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Atherosclerotic Risk Factors and Their Association With Hospital Mortality Among Patients With First Myocardial Infarction (from the National Registry of Myocardial Infarction)
Quantitative Health Sciences Publications and Presentations
  • John G. Canto, University of Alabama
  • Catarina I. Kiefe, University of Massachusetts Medical School
  • William J. Rogers, University of Alabama
  • Eric D. Peterson, Duke University
  • Paul D. Frederick, University of Washington
  • William J. French, Harbor-UCLA Medical Center
  • C. Michael Gibson, Harvard Medical School
  • Charles V. Pollack, Jr., Pennsylvania Hospital
  • Joseph P. Ornato, Medical College of Virginia
  • Robert J. Zalenski, Wayne State University School of Medicine
  • Jan Penney, MidMichigan Regional Medical Center
  • Alan J. Tiefenbrunn, Washington University School of Medicine
  • Philip Greenland, Northwestern University
  • NRMI Investigators, NRMI Investigators
UMMS Affiliation
Department of Quantitative Health Sciences
Publication Date
Document Type
Myocardial Infarction; Atherosclerosis; Risk Factors; Hospital Mortality

Few studies have examined associations between atherosclerotic risk factors and short-term mortality after first myocardial infarction (MI). Histories of 5 traditional atherosclerotic risk factors at presentation (diabetes, hypertension, smoking, dyslipidemia, and family history of premature heart disease) and hospital mortality were examined among 542,008 patients with first MIs in the National Registry of Myocardial Infarction (1994 to 2006). On initial MI presentation, history of hypertension (52.3%) was most common, followed by smoking (31.3%). The least common risk factor was diabetes (22.4%). Crude mortality was highest in patients with MI with diabetes (11.9%) and hypertension (9.8%) and lowest in those with smoking histories (5.4%) and dyslipidemia (4.6%). The inclusion of 5 atherosclerotic risk factors in a stepwise multivariate model contributed little toward predicting hospital mortality over age alone (C-statistic = 0.73 and 0.71, respectively). After extensive multivariate adjustments for clinical and sociodemographic factors, patients with MI with diabetes had higher odds of dying (odds ratio [OR] 1.23, 95% confidence interval [CI] 1.20 to 1.26) than those without diabetes and similarly for hypertension (OR 1.08, 95% CI 1.06 to 1.11). Conversely, family history (OR 0.71, 95% CI 0.69 to 0.73), dyslipidemia (OR 0.62, 95% CI 0.60 to 0.64), and smoking (OR 0.85, 95% CI 0.83 to 0.88) were associated with decreased mortality (C-statistic = 0.82 for the full model). In conclusion, in the setting of acute MI, histories of diabetes and hypertension are associated with higher hospital mortality, but the inclusion of atherosclerotic risk factors in models of hospital mortality does not improve predictive ability beyond other major clinical and sociodemographic characteristics.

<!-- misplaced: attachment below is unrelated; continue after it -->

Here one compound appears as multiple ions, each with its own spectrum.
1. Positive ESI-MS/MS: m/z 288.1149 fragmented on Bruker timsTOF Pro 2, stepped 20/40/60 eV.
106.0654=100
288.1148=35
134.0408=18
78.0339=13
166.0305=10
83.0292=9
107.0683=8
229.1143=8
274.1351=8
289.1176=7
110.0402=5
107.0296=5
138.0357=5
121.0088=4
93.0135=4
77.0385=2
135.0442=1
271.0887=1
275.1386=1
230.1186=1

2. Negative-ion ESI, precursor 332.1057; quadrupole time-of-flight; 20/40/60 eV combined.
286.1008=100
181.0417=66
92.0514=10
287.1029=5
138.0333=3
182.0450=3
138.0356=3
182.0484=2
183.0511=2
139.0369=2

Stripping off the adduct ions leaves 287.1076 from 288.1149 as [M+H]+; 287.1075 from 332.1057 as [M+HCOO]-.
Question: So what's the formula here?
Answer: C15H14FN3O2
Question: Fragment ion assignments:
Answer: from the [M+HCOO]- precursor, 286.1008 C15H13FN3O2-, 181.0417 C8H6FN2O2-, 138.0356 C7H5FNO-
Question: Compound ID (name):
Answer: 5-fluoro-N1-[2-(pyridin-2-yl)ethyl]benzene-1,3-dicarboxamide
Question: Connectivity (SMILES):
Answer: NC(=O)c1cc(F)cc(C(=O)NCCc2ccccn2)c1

• UMCCTS funding
DOI of Published Version

Am J Cardiol. 2012 Nov 1;110(9):1256-61. doi: 10.1016/j.amjcard.2012.06.025. Link to article on publisher's site

PubMed ID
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Citation Information
John G. Canto, Catarina I. Kiefe, William J. Rogers, Eric D. Peterson, et al.. "Atherosclerotic Risk Factors and Their Association With Hospital Mortality Among Patients With First Myocardial Infarction (from the National Registry of Myocardial Infarction)" Vol. 110 Iss. 9 (2012) ISSN: 0002-9149 (Linking)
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